I'll say this one last time. Flash is not an app! It's a method of delivering content on a web site. You cannot make iOS "apps" to replace a web page dude. As long as there are Flash only web sites, there will be a demand for Flash plugins. This Skyfire app is proof of that. I won't bother arguing anymore about the other things as it's a complete waste of my time.

In Ios perhaps... But in Android Market it is.

jafan pit
Nov 23, 2010, 11:04 PM
Yes, Microsoft is (and always has been) moving into other areas and fails in some, but their software machine is very strong in the client desktop software and server market. Their business and monopoly just keeps growing, they aren't desperate. All business tries to expand, especially when you have billions of spare profit to burn every quarter. Wish I was as "desperate" as them.

FloatingBones
Nov 23, 2010, 11:35 PM
I'll say this one last time. Flash is not an app! It's a method of delivering content on a web site.

If there were not Flash applications, then Adobe would not have developed and released its Packager for iPhone (http://labs.adobe.com/technologies/packagerforiphone/).

Flash is also a way to deliver video. The Skyfire App (http://skyfire.com/product/iphone) is a way for iOS users to view those legacy Flash videos. When sites update their video to be HTML compliant, bridging services like Skyfire will no longer be needed for that conversion.

Finally, as you note, Flash is also a way to deliver web content.

You cannot make iOS "apps" to replace a web page dude.

Why not? That sounds like the exact purpose of Adobe's new packager tool.

As long as there are Flash only web sites, there will be a demand for Flash plugins.

Users of the 120M+ iOS devices are doing just fine without Flash plugins.

As long as websites serve up some or all of their content solely through Flash, they will be shut out from users on those iOS devices. Adobe recognizes this shortcoming in Flash and is rapidly developing a Flash to HTML5 converter (http://forums.macrumors.com/showthread.php?t=1039999):

Here's what Adobe blogged about that (http://blogs.adobe.com/jnack/2010/10/adobe-demos-flash-to-html5-conversion-tool.html) after a demo at their Adobe MAX 2010 conference in October:

How could I create rich experiences that run on desktops (where Flash is the obvious, consistent (cross-browser/-platform) choice) and on iOS devices where Flash isn’t allowed? I’d have to create two versions of a everything–one Flash, and one HTML5*. Good luck getting clients to double their budgets, though, and yet they don’t want richness cut in half.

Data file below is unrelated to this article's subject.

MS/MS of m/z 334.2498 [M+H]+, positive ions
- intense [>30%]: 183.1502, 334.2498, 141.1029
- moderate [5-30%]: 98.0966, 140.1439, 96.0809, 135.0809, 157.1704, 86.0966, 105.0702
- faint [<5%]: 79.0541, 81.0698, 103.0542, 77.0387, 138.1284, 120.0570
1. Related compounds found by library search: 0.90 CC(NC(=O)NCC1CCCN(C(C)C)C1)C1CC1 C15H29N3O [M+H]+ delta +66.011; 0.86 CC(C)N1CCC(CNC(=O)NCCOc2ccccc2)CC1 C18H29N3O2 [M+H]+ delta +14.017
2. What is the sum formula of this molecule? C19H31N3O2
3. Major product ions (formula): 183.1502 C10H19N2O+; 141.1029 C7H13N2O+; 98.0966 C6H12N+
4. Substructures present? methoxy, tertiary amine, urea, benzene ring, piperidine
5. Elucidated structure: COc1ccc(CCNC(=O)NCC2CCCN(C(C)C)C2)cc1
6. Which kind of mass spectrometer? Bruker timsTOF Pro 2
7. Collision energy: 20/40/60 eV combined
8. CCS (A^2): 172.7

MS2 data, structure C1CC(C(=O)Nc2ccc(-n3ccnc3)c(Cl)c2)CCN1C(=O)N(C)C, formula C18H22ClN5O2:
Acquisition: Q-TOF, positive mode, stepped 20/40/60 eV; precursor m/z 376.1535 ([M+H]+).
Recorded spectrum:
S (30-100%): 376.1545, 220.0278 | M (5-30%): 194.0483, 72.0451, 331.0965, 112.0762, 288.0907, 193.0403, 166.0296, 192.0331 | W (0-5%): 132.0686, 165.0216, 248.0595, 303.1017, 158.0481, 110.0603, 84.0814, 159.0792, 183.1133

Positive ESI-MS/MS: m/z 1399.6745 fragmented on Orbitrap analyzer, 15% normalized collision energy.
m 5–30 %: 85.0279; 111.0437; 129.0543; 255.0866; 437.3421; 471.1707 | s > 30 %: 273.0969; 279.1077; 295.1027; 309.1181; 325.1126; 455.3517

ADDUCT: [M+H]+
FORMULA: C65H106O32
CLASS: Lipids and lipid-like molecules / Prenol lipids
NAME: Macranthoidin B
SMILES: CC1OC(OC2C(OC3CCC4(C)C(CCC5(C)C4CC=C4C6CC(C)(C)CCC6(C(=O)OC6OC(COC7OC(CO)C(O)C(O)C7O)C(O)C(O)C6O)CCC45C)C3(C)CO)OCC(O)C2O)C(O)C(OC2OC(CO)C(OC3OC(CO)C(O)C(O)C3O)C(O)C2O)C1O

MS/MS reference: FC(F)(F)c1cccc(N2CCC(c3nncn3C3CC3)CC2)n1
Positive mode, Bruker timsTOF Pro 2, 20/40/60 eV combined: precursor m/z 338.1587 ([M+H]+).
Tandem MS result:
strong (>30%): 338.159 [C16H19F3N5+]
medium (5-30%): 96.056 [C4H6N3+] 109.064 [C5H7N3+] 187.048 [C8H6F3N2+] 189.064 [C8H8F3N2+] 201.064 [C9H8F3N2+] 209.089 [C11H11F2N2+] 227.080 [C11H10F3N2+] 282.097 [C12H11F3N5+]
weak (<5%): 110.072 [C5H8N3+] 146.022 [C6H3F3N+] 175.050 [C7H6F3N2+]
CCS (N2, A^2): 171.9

So, the opportunity: Cut the cost of targeting multiple runtimes & we’ll deliver real wins: more richness for clients, and a competitive advantage for customers. [...]

Adobe lives or dies by its ability to help customers solve real problems. That means putting pragmatism ahead of ideology.

Once a website has gone through the process of serving up HTML5, why bother serving up Flash to anybody? This tool will continue to lessen the need for Flash on the browser for everybody.

This Skyfire app is proof of that.

Not exactly. Skyfire is not optimal for iPhone users, because videos they request have to go through Skyfire's servers for conversion. It's also not a complete solution for websites, because only a fraction of the iOS users will purchase the Skyfire app. Skyfire functions as a bridging app to give websites access to iOS users until they convert their video inventory to HTML5.

I won't bother arguing anymore about the other things as it's a complete waste of my time.

That would be good.

Ironically, Adobe's new conversion tools will accelerate the demise of Flash on the web.

MagnusVonMagnum
Nov 24, 2010, 08:04 PM
Users of the 120M+ iOS devices are doing just fine without Flash plugins.


For the last time, STOP SPEAKING FOR OTHER PEOPLE!!! You have NO right what-so-ever to speak for anyone but yourself and yet you continue to state that EVER SINGLE iOS USER hates Flash and is glad to be rid of it and yet this Skyfire app proves just the opposite. You have every right to give your opinion on the matter, but it is your opinion, not the opinion of every single iOS user in existence. I'm sorry you cannot tell the difference.


As long as websites serve up some or all of their content solely through Flash, they will be shut out from users on those iOS devices. Adobe recognizes this shortcoming in Flash and is